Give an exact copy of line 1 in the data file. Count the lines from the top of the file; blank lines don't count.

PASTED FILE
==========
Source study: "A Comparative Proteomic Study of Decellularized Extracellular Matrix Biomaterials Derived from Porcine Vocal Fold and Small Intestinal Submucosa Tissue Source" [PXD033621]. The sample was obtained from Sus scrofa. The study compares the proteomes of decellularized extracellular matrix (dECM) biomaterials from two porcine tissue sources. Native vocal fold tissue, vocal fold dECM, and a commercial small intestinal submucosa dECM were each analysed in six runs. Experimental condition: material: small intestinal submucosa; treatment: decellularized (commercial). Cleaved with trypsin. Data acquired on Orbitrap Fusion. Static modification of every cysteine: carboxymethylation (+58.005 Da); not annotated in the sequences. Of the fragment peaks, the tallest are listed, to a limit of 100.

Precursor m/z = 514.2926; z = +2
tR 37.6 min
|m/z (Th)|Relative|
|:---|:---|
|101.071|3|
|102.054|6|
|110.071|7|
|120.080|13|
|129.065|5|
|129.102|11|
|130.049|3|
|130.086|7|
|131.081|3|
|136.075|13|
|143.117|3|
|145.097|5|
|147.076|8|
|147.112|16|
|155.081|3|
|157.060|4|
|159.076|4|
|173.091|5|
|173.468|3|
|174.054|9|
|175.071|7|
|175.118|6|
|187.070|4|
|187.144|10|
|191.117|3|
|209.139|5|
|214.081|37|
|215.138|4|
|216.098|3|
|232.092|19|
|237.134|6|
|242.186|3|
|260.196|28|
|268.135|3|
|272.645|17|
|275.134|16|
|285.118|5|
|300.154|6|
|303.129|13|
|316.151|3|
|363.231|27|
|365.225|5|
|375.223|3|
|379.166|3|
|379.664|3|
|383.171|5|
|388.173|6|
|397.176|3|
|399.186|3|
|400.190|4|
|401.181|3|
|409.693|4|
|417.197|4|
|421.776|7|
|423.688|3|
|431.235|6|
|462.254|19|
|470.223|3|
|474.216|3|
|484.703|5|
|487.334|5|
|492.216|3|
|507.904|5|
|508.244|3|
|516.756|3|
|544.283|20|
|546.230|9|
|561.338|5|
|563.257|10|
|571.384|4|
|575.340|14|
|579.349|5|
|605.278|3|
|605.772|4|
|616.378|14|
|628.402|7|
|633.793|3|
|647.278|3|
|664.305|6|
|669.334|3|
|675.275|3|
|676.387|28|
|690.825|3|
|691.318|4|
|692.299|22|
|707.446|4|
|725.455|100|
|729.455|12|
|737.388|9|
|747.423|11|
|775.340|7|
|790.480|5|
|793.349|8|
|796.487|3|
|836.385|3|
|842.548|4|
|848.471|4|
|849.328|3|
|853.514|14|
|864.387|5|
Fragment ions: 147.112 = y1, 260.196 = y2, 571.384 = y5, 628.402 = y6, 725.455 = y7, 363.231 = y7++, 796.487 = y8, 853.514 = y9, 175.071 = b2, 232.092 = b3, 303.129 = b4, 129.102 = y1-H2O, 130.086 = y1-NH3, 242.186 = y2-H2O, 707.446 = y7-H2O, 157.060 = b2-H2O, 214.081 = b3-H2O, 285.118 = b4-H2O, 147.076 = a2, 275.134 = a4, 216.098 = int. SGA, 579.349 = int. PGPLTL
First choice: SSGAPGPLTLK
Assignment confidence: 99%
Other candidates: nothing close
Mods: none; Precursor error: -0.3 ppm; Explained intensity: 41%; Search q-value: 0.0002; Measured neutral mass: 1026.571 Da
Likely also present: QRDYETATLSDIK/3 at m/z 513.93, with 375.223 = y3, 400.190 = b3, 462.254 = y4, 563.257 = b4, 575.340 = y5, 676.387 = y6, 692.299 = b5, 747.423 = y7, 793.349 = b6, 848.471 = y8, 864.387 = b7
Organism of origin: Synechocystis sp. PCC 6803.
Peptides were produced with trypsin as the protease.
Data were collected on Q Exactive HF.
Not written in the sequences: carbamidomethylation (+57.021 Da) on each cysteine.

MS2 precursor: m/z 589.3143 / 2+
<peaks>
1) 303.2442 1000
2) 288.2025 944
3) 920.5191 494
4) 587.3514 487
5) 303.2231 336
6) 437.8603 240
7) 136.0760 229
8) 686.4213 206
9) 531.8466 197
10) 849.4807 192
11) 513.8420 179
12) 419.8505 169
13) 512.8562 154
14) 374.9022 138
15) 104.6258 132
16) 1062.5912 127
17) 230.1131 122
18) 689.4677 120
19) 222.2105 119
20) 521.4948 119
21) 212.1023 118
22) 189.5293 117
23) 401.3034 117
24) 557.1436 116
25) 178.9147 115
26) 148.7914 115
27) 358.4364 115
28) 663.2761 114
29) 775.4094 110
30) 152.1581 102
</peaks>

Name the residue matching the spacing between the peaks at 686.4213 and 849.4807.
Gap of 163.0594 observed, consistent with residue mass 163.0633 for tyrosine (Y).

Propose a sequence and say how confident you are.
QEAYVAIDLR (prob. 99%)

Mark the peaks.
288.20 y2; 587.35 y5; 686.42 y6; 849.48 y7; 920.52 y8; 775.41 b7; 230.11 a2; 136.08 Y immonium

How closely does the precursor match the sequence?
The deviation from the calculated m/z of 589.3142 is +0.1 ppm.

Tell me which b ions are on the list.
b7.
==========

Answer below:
Source study: "A Comparative Proteomic Study of Decellularized Extracellular Matrix Biomaterials Derived from Porcine Vocal Fold and Small Intestinal Submucosa Tissue Source" [PXD033621]. The sample was obtained from Sus scrofa. The study compares the proteomes of decellularized extracellular matrix (dECM) biomaterials from two porcine tissue sources. Native vocal fold tissue, vocal fold dECM, and a commercial small intestinal submucosa dECM were each analysed in six runs. Experimental condition: material: small intestinal submucosa; treatment: decellularized (commercial). Cleaved with trypsin. Data acquired on Orbitrap Fusion. Static modification of every cysteine: carboxymethylation (+58.005 Da); not annotated in the sequences. Of the fragment peaks, the tallest are listed, to a limit of 100.